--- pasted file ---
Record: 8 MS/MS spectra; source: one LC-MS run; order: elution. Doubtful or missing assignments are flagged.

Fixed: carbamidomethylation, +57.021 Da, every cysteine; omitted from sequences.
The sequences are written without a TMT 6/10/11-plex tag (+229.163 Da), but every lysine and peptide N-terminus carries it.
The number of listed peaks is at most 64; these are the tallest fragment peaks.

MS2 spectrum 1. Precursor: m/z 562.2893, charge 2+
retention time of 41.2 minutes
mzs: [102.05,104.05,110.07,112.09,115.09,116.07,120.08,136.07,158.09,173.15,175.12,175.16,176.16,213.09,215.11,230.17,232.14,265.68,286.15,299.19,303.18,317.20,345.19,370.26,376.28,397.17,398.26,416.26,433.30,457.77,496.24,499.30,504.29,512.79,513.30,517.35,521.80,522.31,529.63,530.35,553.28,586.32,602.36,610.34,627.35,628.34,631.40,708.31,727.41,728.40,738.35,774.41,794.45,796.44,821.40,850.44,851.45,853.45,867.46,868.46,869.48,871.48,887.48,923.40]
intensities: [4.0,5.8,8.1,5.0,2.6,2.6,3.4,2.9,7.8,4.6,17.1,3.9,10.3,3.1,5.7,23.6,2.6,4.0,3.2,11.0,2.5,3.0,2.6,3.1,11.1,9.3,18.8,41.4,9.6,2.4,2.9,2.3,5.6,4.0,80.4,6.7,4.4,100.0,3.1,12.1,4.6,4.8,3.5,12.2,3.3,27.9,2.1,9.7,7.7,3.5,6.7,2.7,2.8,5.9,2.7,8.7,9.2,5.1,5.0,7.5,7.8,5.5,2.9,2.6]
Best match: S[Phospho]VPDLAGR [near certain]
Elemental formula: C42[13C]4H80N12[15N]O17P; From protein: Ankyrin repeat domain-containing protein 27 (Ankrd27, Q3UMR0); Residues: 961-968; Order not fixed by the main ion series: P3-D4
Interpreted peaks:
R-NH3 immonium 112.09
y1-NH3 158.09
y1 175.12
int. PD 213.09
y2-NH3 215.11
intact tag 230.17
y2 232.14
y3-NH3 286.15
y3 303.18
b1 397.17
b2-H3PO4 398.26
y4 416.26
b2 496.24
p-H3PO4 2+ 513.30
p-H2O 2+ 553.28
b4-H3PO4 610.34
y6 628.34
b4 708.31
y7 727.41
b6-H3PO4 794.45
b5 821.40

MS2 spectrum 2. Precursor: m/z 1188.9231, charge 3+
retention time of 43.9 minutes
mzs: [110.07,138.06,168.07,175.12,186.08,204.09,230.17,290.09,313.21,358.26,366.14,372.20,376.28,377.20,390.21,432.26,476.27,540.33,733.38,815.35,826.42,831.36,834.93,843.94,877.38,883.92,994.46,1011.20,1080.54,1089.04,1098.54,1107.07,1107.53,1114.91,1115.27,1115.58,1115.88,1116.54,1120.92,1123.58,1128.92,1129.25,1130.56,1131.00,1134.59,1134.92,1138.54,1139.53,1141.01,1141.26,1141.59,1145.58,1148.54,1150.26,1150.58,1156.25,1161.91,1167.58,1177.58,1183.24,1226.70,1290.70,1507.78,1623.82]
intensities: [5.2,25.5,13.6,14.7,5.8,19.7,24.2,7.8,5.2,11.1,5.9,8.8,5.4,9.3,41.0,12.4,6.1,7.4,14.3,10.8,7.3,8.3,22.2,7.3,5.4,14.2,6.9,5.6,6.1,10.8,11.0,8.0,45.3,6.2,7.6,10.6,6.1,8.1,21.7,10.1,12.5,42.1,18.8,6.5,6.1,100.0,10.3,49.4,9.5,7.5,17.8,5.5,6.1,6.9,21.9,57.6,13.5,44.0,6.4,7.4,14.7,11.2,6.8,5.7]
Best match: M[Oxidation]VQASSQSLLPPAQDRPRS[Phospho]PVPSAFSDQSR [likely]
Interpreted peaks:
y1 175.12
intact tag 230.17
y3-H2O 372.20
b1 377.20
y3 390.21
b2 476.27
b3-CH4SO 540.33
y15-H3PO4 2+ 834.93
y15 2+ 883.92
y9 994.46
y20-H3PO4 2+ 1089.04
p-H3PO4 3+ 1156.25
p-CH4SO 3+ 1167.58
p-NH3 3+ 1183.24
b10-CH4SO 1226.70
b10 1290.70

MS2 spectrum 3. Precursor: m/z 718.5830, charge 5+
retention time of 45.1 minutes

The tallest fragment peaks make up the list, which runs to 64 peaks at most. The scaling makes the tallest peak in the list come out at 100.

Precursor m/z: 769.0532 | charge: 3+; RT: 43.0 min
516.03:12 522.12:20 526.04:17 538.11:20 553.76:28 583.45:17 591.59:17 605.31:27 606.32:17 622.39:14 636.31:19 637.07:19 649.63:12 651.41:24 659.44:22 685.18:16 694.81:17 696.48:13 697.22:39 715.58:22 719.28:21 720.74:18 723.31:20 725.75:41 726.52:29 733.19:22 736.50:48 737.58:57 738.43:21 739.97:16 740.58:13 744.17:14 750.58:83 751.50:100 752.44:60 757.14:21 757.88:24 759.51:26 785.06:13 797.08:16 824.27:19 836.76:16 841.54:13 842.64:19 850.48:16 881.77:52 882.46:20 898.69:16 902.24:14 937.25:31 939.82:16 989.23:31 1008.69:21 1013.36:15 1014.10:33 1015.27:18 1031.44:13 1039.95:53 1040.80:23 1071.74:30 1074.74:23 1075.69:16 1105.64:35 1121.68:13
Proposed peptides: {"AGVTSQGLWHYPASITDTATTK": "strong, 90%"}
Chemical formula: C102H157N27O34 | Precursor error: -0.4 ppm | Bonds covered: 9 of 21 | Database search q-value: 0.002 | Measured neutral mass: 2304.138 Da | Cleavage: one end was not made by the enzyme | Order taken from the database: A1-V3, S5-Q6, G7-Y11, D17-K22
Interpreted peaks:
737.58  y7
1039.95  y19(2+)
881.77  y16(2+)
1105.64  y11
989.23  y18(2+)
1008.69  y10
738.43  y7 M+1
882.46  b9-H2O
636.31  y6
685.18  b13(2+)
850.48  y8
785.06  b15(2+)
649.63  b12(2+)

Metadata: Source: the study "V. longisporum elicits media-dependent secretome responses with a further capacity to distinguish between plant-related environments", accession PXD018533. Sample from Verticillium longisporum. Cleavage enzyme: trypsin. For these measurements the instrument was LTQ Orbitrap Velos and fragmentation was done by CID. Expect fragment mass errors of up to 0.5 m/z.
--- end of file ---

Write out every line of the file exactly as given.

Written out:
Record: 8 MS/MS spectra; source: one LC-MS run; order: elution. Doubtful or missing assignments are flagged.

Fixed: carbamidomethylation, +57.021 Da, every cysteine; omitted from sequences.
The sequences are written without a TMT 6/10/11-plex tag (+229.163 Da), but every lysine and peptide N-terminus carries it.
The number of listed peaks is at most 64; these are the tallest fragment peaks.

MS2 spectrum 1. Precursor: m/z 562.2893, charge 2+
retention time of 41.2 minutes
mzs: [102.05,104.05,110.07,112.09,115.09,116.07,120.08,136.07,158.09,173.15,175.12,175.16,176.16,213.09,215.11,230.17,232.14,265.68,286.15,299.19,303.18,317.20,345.19,370.26,376.28,397.17,398.26,416.26,433.30,457.77,496.24,499.30,504.29,512.79,513.30,517.35,521.80,522.31,529.63,530.35,553.28,586.32,602.36,610.34,627.35,628.34,631.40,708.31,727.41,728.40,738.35,774.41,794.45,796.44,821.40,850.44,851.45,853.45,867.46,868.46,869.48,871.48,887.48,923.40]
intensities: [4.0,5.8,8.1,5.0,2.6,2.6,3.4,2.9,7.8,4.6,17.1,3.9,10.3,3.1,5.7,23.6,2.6,4.0,3.2,11.0,2.5,3.0,2.6,3.1,11.1,9.3,18.8,41.4,9.6,2.4,2.9,2.3,5.6,4.0,80.4,6.7,4.4,100.0,3.1,12.1,4.6,4.8,3.5,12.2,3.3,27.9,2.1,9.7,7.7,3.5,6.7,2.7,2.8,5.9,2.7,8.7,9.2,5.1,5.0,7.5,7.8,5.5,2.9,2.6]
Best match: S[Phospho]VPDLAGR [near certain]
Elemental formula: C42[13C]4H80N12[15N]O17P; From protein: Ankyrin repeat domain-containing protein 27 (Ankrd27, Q3UMR0); Residues: 961-968; Order not fixed by the main ion series: P3-D4
Interpreted peaks:
R-NH3 immonium 112.09
y1-NH3 158.09
y1 175.12
int. PD 213.09
y2-NH3 215.11
intact tag 230.17
y2 232.14
y3-NH3 286.15
y3 303.18
b1 397.17
b2-H3PO4 398.26
y4 416.26
b2 496.24
p-H3PO4 2+ 513.30
p-H2O 2+ 553.28
b4-H3PO4 610.34
y6 628.34
b4 708.31
y7 727.41
b6-H3PO4 794.45
b5 821.40

MS2 spectrum 2. Precursor: m/z 1188.9231, charge 3+
retention time of 43.9 minutes
mzs: [110.07,138.06,168.07,175.12,186.08,204.09,230.17,290.09,313.21,358.26,366.14,372.20,376.28,377.20,390.21,432.26,476.27,540.33,733.38,815.35,826.42,831.36,834.93,843.94,877.38,883.92,994.46,1011.20,1080.54,1089.04,1098.54,1107.07,1107.53,1114.91,1115.27,1115.58,1115.88,1116.54,1120.92,1123.58,1128.92,1129.25,1130.56,1131.00,1134.59,1134.92,1138.54,1139.53,1141.01,1141.26,1141.59,1145.58,1148.54,1150.26,1150.58,1156.25,1161.91,1167.58,1177.58,1183.24,1226.70,1290.70,1507.78,1623.82]
intensities: [5.2,25.5,13.6,14.7,5.8,19.7,24.2,7.8,5.2,11.1,5.9,8.8,5.4,9.3,41.0,12.4,6.1,7.4,14.3,10.8,7.3,8.3,22.2,7.3,5.4,14.2,6.9,5.6,6.1,10.8,11.0,8.0,45.3,6.2,7.6,10.6,6.1,8.1,21.7,10.1,12.5,42.1,18.8,6.5,6.1,100.0,10.3,49.4,9.5,7.5,17.8,5.5,6.1,6.9,21.9,57.6,13.5,44.0,6.4,7.4,14.7,11.2,6.8,5.7]
Best match: M[Oxidation]VQASSQSLLPPAQDRPRS[Phospho]PVPSAFSDQSR [likely]
Interpreted peaks:
y1 175.12
intact tag 230.17
y3-H2O 372.20
b1 377.20
y3 390.21
b2 476.27
b3-CH4SO 540.33
y15-H3PO4 2+ 834.93
y15 2+ 883.92
y9 994.46
y20-H3PO4 2+ 1089.04
p-H3PO4 3+ 1156.25
p-CH4SO 3+ 1167.58
p-NH3 3+ 1183.24
b10-CH4SO 1226.70
b10 1290.70

MS2 spectrum 3. Precursor: m/z 718.5830, charge 5+
retention time of 45.1 minutes

The tallest fragment peaks make up the list, which runs to 64 peaks at most. The scaling makes the tallest peak in the list come out at 100.

Precursor m/z: 769.0532 | charge: 3+; RT: 43.0 min
516.03:12 522.12:20 526.04:17 538.11:20 553.76:28 583.45:17 591.59:17 605.31:27 606.32:17 622.39:14 636.31:19 637.07:19 649.63:12 651.41:24 659.44:22 685.18:16 694.81:17 696.48:13 697.22:39 715.58:22 719.28:21 720.74:18 723.31:20 725.75:41 726.52:29 733.19:22 736.50:48 737.58:57 738.43:21 739.97:16 740.58:13 744.17:14 750.58:83 751.50:100 752.44:60 757.14:21 757.88:24 759.51:26 785.06:13 797.08:16 824.27:19 836.76:16 841.54:13 842.64:19 850.48:16 881.77:52 882.46:20 898.69:16 902.24:14 937.25:31 939.82:16 989.23:31 1008.69:21 1013.36:15 1014.10:33 1015.27:18 1031.44:13 1039.95:53 1040.80:23 1071.74:30 1074.74:23 1075.69:16 1105.64:35 1121.68:13
Proposed peptides: {"AGVTSQGLWHYPASITDTATTK": "strong, 90%"}
Chemical formula: C102H157N27O34 | Precursor error: -0.4 ppm | Bonds covered: 9 of 21 | Database search q-value: 0.002 | Measured neutral mass: 2304.138 Da | Cleavage: one end was not made by the enzyme | Order taken from the database: A1-V3, S5-Q6, G7-Y11, D17-K22
Interpreted peaks:
737.58  y7
1039.95  y19(2+)
881.77  y16(2+)
1105.64  y11
989.23  y18(2+)
1008.69  y10
738.43  y7 M+1
882.46  b9-H2O
636.31  y6
685.18  b13(2+)
850.48  y8
785.06  b15(2+)
649.63  b12(2+)

Metadata: Source: the study "V. longisporum elicits media-dependent secretome responses with a further capacity to distinguish between plant-related environments", accession PXD018533. Sample from Verticillium longisporum. Cleavage enzyme: trypsin. For these measurements the instrument was LTQ Orbitrap Velos and fragmentation was done by CID. Expect fragment mass errors of up to 0.5 m/z.